Can being part of a SBCC initiative that mainstreams mental health and psychosocial support improve well-being? A pilot study.
Authors: Maggie Zraly, Marilena Crosato, Emily Cholette, Oumarou Hebie
Poster Design: Sidi Mohamed Sougou
Organization: IOM International Organization for Migration, Regional Office for West and Central Africa
About Migrants as Messengers (MaM)
A peer-to-peer awareness-raising campaign where returnee migrants empower young people to make informed migration-related decisions in West Africa since 2017. Returnee migrants (also known as MaM Volunteers) share honest accounts of their migration experiences through authentic storytelling, community activities, social media, and radio and tv.
Mainstreaming Mental Health and Psychosocial Support (MHPSS)
Irregular migration journeys put migrants at risk for mental health conditions, such as psychosocial distress, low subjective well-being, low social support and stigma.
Working with returnee migrants on a social and behaviour change communication (SBCC) initiative, such as MaM, it is important to ensure that their well-being is protected and supported.
To address the gap of technical guidance on how to integrate MHPSS into SBCC initiative, a mainstreaming strategy was developed and implemented in MaM.
- Peer-to-peer awareness-raising activities had small yet significant possible effects on Volunteers’ mental health and psychosocial well-being.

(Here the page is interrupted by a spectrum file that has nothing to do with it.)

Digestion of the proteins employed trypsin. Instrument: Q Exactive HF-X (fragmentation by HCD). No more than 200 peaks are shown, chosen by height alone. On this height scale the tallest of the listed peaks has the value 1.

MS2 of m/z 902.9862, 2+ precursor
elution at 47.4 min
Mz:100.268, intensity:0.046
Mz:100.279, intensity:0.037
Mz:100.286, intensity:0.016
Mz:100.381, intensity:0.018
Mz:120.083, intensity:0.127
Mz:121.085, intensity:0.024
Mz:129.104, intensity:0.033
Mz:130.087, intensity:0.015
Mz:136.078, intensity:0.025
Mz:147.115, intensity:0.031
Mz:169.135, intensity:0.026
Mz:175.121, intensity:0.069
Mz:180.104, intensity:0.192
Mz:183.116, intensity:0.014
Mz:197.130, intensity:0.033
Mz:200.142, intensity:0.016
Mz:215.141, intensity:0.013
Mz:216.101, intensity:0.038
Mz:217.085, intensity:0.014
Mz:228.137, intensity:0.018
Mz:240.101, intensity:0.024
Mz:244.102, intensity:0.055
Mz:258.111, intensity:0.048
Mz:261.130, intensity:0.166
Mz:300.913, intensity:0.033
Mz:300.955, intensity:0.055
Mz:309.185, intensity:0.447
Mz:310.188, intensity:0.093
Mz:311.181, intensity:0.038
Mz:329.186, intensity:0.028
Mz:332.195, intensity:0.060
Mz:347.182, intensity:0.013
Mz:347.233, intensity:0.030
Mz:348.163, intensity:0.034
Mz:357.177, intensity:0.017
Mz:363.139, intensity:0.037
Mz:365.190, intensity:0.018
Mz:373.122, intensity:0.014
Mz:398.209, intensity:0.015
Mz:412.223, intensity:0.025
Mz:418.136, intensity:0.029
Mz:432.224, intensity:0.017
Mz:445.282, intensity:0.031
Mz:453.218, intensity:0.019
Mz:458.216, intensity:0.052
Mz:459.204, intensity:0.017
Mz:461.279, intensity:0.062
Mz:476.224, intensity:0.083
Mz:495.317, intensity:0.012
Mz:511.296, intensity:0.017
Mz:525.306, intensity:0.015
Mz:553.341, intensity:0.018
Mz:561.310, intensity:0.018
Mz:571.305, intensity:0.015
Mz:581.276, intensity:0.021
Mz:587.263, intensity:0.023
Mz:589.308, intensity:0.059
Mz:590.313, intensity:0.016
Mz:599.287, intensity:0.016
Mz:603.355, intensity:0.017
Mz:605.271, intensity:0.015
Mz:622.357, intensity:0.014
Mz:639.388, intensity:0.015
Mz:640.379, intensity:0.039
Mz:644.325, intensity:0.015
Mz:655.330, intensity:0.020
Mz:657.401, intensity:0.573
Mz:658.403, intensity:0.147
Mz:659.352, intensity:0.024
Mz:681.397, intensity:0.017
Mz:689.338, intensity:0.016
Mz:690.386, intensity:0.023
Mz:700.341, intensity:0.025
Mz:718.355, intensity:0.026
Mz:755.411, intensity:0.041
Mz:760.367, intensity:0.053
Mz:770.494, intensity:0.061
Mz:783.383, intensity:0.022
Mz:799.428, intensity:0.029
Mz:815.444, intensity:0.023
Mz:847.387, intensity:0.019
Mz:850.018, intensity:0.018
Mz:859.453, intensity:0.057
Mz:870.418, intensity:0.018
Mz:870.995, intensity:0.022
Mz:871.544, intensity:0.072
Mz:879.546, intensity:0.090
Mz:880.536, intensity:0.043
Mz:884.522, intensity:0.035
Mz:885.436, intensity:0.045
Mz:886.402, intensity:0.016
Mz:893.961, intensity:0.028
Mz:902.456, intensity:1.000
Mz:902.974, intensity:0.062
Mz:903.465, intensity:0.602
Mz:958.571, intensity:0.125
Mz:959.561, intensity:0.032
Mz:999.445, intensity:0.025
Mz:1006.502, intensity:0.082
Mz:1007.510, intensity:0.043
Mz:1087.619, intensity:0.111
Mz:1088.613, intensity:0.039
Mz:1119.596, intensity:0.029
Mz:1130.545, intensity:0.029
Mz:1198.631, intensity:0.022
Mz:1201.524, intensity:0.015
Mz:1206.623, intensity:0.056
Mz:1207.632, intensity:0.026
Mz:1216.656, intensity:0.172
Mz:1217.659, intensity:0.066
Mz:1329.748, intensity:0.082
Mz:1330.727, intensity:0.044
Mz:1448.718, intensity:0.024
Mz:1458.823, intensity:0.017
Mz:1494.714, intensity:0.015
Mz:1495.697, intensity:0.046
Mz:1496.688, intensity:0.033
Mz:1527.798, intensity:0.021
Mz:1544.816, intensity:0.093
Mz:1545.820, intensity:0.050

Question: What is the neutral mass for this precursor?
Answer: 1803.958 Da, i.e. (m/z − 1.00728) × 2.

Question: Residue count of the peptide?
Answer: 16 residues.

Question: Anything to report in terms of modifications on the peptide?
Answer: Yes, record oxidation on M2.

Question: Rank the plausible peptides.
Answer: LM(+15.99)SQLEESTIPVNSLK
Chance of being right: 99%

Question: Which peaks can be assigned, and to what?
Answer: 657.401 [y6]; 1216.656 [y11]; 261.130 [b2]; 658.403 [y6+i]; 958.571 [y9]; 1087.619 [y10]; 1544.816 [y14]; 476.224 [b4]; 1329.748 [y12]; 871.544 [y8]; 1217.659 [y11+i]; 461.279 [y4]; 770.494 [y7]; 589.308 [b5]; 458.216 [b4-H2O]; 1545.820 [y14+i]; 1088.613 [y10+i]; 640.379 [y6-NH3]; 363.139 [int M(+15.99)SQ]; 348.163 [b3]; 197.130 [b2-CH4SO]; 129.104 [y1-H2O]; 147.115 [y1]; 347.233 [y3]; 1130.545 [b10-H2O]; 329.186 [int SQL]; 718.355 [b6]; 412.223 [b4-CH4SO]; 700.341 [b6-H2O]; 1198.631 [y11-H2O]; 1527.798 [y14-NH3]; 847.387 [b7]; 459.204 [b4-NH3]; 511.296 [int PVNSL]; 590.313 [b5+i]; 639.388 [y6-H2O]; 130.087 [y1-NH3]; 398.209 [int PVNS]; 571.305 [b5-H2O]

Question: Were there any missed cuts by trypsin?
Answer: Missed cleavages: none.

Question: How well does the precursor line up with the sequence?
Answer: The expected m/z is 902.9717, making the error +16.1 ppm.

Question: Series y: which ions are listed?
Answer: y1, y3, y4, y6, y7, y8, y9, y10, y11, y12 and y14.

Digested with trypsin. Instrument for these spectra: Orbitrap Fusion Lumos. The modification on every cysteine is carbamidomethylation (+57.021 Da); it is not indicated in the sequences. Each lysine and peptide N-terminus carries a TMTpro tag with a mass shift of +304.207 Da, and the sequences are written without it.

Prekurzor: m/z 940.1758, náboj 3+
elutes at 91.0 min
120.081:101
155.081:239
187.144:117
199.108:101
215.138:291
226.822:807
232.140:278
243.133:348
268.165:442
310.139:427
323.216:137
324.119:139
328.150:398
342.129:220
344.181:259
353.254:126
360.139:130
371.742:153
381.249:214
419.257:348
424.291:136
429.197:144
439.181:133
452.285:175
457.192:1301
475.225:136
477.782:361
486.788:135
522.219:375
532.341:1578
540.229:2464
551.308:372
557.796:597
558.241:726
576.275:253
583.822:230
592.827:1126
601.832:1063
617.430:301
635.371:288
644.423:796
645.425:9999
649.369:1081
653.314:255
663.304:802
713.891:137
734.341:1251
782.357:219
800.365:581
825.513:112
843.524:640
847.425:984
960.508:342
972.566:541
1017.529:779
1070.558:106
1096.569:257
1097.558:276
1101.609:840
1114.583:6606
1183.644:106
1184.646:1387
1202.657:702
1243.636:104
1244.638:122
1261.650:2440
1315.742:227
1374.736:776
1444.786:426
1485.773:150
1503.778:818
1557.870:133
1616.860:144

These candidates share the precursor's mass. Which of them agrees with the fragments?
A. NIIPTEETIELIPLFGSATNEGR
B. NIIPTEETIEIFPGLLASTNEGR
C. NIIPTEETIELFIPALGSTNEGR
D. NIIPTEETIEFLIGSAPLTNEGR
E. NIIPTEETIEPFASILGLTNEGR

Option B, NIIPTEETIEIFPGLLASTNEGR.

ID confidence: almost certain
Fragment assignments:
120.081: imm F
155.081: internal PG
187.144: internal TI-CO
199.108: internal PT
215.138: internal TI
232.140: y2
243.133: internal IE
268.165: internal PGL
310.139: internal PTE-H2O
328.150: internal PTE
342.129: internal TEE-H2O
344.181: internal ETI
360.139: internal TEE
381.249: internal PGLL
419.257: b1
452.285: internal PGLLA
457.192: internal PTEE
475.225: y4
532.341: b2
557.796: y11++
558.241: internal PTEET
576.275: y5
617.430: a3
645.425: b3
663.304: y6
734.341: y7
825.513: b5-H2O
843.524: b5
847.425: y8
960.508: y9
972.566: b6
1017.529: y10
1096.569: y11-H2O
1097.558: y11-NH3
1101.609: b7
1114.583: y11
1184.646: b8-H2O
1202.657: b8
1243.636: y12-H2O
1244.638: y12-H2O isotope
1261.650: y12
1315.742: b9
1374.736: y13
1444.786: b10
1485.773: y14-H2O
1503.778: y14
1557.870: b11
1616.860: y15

- Volunteers possibly perceived or experienced peer interactions, peer-to-peer communication and community engagement as sources or resources for mental health and psychosocial well-being.
Breakdown of results
- On average, returnee migrants joined MaM with moderate levels of perceived social support from family, friends and significant others.
- Positive trend in social support can indicate that perceived social support increased.
- On average, returnee migrants entered MaM with a moderate level of well-being that trended positively.
- Higher levels of personal well-being at Wave 1, 3 and 4 could have been the effect of joy, courage and relief that could be part of telling one’s story in the context of peer-to-peer communications.
- Mean distress intensity scores slightly decreased over time.
- The distress intensity data indicates that on average returnee migrants entered MaM with a “nearly manageable” level of distress that moved closer to a “manageable” level over time.
- Results indicate that those who reported higher intensity of participation had higher capacity for functioning and coping.
- Qualitative data indicates that telling one’s migration story and sharing with peers and belonging to the MaM network are elements that helped with their capacity to cope and function.
- Volunteers found supportive peers through MaM.
- Having a supportive friend in MaM was significantly associated with higher scores in personal well-being and social support, lower distress intensity scores and higher capacity for functioning and coping scores.
Conclusions and recommendations for SBCC practitioners
- Involvement in awareness-raising activities had slight but overall positive effects on returnee migrants’ mental health and psychosocial well-being.
- There is a need for leadership in MHPSS for SBCC initiatives.
- MHPSS mainstreaming is important for maximizing positive mental health and psychosocial well-being impact in peer-to-peer migration awareness-raising campaigns and to prevent harm.